Huawei has introduced what it’s calling the “world’s slimmest” smartphone, the Ascend P6. It’s a follow-up to the Ascend P2, which the company dubbed the “world’s fastest” smartphone.
At just 6.18mm wide, the P6 is indeed lithe and lean. (To compare, the Apple iPhone 5 is 7.6mm wide and the Samsung Galaxy S 4 is 7.9mm.)
Introduced during a June 18 event in London, the Ascend P6 features a 4.7-inch high-definition in-cell LCD screen with “MagicTouch”—the ability to respond even when a user is wearing gloves.
It runs a 1.5GHz quad-core processor, the Android 2.2 operating system and Huawei’s Emotion user interface (UI), which—quite the opposite of Samsung’s “inspired by nature” marketing—Huawei says was “inspired by people.” The company gathered input from more than 5 million consumers to update the UI, and the results include panoramic shoot and facial-recognition photography features, a Me Widget, the MagicTouch capabilities and SmartReading, which offers instant keyword translation, among other features.
The phone’s cameras are a major focus. There’s an 8-megapixel rear-facing camera with an aperture of F2.0 and a 4cm macro view said to enable 1080p full-high-definition video recording and playback. And for fans of the selfie, the front-facing camera is 5 megapixels and has automatic “facial-enhancing capabilities” to help create “model-gorgeous shots.”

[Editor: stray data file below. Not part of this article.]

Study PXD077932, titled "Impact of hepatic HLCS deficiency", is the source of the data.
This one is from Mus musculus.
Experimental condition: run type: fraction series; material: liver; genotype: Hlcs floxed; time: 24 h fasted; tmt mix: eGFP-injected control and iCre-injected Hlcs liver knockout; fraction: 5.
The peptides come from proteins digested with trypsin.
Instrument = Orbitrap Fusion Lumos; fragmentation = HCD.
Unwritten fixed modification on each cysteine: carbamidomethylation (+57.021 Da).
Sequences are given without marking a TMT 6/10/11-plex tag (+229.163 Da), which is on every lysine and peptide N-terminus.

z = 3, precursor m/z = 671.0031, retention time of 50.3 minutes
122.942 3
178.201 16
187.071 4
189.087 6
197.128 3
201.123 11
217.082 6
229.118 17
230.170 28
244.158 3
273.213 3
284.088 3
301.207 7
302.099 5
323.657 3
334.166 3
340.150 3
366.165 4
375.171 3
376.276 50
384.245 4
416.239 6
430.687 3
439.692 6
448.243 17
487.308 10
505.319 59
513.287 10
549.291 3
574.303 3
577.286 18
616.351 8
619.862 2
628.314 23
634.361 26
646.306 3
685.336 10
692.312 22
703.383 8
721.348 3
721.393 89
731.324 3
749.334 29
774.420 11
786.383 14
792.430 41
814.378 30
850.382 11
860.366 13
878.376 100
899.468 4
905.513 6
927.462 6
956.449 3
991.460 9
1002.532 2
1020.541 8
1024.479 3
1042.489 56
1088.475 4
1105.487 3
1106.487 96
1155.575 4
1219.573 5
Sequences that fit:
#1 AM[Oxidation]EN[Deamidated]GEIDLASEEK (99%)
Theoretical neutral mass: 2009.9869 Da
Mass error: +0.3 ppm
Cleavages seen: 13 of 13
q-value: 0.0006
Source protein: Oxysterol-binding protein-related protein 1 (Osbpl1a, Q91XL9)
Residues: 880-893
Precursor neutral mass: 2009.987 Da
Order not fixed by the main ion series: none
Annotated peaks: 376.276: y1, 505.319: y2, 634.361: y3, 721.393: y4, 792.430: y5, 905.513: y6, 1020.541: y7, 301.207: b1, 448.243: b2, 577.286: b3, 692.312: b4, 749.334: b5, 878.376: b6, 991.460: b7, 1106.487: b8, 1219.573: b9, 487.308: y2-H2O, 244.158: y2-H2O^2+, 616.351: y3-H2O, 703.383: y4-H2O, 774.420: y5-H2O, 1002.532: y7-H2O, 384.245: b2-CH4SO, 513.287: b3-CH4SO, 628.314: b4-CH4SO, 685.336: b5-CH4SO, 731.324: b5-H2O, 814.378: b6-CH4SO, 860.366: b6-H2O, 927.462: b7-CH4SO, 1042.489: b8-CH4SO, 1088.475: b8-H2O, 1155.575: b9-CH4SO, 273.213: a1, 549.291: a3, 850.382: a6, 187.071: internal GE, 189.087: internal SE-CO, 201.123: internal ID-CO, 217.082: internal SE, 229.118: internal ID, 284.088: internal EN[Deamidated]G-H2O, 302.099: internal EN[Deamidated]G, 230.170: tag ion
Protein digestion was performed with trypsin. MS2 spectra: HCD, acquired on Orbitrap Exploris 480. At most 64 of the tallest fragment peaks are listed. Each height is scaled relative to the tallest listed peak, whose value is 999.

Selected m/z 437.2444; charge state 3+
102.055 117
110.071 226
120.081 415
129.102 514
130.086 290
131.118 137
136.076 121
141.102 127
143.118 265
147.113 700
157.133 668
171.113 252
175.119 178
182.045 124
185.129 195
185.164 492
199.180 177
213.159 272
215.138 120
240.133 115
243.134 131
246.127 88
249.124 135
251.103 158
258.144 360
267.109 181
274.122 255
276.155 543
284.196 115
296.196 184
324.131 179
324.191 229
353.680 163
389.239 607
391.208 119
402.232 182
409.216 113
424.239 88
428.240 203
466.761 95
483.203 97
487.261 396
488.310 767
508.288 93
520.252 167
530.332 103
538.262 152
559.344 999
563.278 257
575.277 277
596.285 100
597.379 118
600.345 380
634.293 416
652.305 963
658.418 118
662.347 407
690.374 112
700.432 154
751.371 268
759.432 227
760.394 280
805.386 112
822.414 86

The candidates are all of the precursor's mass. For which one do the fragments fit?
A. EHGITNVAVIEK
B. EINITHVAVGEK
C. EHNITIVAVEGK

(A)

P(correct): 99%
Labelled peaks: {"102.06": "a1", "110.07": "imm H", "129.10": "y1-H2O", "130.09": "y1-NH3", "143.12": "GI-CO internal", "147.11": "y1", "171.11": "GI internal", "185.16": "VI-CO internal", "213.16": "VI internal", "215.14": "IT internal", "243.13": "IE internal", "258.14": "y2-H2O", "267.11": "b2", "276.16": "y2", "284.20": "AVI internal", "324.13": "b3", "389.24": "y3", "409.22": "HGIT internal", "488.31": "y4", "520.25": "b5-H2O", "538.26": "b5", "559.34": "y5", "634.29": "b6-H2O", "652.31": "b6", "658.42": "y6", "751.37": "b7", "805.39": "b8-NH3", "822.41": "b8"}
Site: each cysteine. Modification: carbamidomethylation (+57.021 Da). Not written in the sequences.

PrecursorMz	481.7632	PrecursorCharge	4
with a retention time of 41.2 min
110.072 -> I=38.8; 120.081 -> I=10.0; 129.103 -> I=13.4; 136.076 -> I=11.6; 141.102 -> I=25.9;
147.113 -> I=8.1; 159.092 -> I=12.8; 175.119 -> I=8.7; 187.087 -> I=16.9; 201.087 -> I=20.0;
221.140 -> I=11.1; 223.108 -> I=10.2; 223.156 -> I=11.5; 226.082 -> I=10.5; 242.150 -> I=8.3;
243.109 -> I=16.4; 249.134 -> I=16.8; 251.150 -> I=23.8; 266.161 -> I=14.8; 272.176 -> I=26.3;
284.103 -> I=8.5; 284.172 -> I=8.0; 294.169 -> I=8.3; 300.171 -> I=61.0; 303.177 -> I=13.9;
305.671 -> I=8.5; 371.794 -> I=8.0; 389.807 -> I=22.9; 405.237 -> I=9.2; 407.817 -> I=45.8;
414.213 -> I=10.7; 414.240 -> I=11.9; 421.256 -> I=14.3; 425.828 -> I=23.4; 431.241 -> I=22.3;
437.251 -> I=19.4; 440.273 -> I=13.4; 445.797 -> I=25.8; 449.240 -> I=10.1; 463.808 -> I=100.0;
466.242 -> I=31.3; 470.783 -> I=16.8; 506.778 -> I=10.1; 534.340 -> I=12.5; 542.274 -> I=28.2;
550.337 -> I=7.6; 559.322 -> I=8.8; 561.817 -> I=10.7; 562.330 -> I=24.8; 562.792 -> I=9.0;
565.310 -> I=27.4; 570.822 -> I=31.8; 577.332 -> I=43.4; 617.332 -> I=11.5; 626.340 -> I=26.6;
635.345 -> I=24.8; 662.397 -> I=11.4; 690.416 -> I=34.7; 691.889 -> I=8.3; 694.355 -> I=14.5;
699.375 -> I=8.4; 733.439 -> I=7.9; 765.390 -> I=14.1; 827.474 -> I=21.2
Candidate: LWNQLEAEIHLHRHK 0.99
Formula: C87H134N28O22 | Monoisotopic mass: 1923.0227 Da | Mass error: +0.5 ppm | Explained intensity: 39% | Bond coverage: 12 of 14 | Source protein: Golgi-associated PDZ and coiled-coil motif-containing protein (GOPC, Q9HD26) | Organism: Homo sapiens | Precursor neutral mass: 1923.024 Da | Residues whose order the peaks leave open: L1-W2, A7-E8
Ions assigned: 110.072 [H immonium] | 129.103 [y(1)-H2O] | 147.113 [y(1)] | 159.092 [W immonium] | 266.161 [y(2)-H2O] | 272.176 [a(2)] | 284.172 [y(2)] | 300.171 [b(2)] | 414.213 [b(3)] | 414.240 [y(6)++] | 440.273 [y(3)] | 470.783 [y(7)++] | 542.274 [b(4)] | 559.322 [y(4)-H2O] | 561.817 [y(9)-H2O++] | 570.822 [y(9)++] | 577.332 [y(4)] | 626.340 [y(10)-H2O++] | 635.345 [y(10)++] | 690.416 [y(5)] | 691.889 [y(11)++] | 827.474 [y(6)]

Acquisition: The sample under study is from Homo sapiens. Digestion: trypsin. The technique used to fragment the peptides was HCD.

Automated Discontinuous Reception (ADRX) and Quick Power Control (QPC) features optimize the battery and can add 30 percent more use time, according to Hauwei.
The Ascent P6 has a metallic body; will come in white, light pink and black; and, most people will agree, is rather lovely.
Huawei announced availability in China beginning in June and Western Europe in July, with other markets to follow. Will it come to the United States? If it did, it would have to do battle with not just iPhones from Apple and Galaxy devices from Samsung, but a branding debacle.
U.S. government warnings in 2012 about the use of telecom equipment from Huawei and ZTE, another Chinese manufacturer of telecom equipment as well as smartphones, in critical infrastructure has pretty well aligned the brand name with the potentially snooping Chinese government.
The pending merger between carriers Sprint and Softbank had put fears about Huawei equipment back in the news, when as part of an effort to placate regulators and speed the merger approvals process, the carriers agreed to tear out any network equipment from Huawei, at a cost of likely $1 billion, The Wall Street Journal estimated.
“Considering the amount of articles that mentioned spying, I would say it would be hard for Huawei to shake that off,” Gartner Research Vice President Carolina Milanesi told eWEEK.
“It would be a good phone for carriers to use to win over feature-phone users who have been sitting and waiting for more affordable prices without feature compromises,” Milanesi added. “The overall device has a good set of features and an appealing design. Quality has been improving over the past year, too, but all of this can be easily dismissed over the concerns of dealing with a Chinese vendor—irrational though the concern might be.”